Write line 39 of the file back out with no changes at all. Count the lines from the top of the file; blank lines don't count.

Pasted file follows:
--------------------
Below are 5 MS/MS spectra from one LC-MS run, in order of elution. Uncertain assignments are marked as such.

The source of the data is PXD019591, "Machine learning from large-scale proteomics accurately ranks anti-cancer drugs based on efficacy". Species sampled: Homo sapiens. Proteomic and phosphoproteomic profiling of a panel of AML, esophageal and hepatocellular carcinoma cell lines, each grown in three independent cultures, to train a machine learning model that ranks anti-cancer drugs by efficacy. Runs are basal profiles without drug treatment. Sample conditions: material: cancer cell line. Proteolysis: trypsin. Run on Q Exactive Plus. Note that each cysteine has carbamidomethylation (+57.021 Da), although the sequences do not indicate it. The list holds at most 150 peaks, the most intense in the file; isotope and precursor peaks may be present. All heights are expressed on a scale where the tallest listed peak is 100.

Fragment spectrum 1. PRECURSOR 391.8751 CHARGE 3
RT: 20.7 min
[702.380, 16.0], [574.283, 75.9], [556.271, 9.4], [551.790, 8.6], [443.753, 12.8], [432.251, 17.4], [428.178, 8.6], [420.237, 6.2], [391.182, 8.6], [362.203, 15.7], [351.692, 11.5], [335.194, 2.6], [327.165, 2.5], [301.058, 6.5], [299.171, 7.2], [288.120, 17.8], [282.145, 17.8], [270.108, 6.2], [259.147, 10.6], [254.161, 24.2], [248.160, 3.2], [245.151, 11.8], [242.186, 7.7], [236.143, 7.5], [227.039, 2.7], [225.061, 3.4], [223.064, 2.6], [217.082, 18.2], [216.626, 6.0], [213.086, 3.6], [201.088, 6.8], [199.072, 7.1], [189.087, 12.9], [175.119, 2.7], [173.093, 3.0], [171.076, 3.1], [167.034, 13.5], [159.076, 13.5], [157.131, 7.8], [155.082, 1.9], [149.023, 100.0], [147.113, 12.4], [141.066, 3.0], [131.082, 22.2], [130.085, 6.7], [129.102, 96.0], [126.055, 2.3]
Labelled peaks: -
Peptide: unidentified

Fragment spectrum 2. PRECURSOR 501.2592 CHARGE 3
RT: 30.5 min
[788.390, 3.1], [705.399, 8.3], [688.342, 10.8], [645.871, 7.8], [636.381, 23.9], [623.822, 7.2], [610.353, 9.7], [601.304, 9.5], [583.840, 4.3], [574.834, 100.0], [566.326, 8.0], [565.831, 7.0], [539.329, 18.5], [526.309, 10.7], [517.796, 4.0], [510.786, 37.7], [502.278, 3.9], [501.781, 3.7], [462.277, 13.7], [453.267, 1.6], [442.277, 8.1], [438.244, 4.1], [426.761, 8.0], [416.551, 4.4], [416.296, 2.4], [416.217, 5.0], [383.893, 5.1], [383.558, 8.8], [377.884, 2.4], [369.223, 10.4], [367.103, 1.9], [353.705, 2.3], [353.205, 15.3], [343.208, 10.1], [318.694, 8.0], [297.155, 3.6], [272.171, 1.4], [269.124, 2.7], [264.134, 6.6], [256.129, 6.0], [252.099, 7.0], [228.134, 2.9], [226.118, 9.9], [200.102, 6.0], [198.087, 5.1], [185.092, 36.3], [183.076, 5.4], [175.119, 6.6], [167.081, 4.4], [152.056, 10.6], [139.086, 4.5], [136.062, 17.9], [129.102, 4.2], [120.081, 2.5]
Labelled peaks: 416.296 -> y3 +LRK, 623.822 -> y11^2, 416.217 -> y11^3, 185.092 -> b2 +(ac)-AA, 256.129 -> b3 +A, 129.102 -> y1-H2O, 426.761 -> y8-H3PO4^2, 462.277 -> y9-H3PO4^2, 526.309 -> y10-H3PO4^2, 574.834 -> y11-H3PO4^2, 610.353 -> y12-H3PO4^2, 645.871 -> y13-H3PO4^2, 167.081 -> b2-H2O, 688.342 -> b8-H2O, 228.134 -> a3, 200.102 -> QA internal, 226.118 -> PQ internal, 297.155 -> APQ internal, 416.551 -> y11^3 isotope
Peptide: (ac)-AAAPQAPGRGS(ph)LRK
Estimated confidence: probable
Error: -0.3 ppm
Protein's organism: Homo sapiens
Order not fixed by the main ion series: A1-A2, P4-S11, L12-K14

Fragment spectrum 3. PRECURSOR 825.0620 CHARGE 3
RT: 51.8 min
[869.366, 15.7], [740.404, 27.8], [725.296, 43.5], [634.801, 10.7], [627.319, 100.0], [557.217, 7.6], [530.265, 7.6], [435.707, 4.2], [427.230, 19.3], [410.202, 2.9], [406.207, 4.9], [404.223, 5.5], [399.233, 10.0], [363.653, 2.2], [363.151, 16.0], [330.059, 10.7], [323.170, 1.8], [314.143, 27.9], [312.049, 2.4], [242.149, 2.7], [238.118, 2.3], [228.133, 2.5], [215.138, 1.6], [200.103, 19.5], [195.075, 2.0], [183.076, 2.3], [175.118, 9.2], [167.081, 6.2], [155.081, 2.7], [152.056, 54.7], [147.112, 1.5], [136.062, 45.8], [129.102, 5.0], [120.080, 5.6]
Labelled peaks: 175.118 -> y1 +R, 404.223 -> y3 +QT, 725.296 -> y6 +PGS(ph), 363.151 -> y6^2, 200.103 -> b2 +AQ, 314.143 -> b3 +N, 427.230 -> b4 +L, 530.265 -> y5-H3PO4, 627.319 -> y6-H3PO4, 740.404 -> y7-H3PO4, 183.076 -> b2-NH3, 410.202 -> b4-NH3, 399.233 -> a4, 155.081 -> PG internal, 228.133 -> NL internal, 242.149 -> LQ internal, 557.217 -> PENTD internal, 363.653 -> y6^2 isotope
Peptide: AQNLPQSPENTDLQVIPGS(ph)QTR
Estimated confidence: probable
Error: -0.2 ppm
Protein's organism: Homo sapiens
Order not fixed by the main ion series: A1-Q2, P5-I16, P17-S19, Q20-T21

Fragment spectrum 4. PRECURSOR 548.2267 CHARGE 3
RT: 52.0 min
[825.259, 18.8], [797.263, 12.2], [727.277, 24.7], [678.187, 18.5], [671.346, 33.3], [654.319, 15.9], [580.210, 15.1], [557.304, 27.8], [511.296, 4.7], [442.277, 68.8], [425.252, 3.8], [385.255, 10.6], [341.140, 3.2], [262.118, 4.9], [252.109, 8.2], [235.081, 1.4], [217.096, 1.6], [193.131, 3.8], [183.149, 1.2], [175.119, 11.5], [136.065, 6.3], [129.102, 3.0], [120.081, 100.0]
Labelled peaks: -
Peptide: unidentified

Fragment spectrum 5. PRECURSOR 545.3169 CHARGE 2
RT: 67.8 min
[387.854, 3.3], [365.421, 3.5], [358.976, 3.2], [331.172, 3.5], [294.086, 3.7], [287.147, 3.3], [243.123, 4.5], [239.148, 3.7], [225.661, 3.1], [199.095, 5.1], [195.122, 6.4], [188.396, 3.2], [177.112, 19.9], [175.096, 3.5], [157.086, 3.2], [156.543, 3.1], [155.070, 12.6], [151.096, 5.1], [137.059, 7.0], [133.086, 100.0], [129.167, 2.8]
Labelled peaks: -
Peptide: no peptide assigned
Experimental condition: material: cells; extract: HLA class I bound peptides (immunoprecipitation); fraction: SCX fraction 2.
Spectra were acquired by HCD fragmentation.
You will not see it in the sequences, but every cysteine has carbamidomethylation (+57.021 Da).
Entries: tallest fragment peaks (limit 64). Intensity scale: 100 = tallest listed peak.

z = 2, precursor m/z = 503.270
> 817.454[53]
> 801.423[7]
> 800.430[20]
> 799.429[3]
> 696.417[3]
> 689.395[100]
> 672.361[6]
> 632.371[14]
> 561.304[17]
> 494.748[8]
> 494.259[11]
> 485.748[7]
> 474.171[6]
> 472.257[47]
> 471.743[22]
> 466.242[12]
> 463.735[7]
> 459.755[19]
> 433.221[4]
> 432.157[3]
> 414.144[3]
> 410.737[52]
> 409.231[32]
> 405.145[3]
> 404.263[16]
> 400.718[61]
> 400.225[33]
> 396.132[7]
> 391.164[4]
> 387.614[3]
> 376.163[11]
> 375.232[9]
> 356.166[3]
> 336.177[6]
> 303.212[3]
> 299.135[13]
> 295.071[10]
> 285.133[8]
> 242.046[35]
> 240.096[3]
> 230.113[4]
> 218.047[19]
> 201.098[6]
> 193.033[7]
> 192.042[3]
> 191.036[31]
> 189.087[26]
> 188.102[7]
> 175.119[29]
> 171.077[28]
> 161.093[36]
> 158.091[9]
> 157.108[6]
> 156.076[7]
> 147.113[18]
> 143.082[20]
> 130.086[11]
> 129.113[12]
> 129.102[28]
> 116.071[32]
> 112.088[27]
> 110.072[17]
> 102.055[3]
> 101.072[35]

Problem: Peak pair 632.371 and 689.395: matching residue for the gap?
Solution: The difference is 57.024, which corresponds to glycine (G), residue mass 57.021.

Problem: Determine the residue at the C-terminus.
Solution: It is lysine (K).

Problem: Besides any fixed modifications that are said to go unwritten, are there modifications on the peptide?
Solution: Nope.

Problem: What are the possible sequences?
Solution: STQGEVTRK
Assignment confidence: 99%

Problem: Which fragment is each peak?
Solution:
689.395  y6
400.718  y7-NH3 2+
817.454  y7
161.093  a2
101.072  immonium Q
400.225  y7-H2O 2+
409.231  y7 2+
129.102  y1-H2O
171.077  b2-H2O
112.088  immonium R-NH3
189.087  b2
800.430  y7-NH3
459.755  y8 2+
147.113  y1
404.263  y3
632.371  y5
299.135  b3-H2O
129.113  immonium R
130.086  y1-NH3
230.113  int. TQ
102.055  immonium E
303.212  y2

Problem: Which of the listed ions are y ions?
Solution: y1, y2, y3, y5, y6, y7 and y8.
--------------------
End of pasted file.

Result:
Entries: tallest fragment peaks (limit 64). Intensity scale: 100 = tallest listed peak.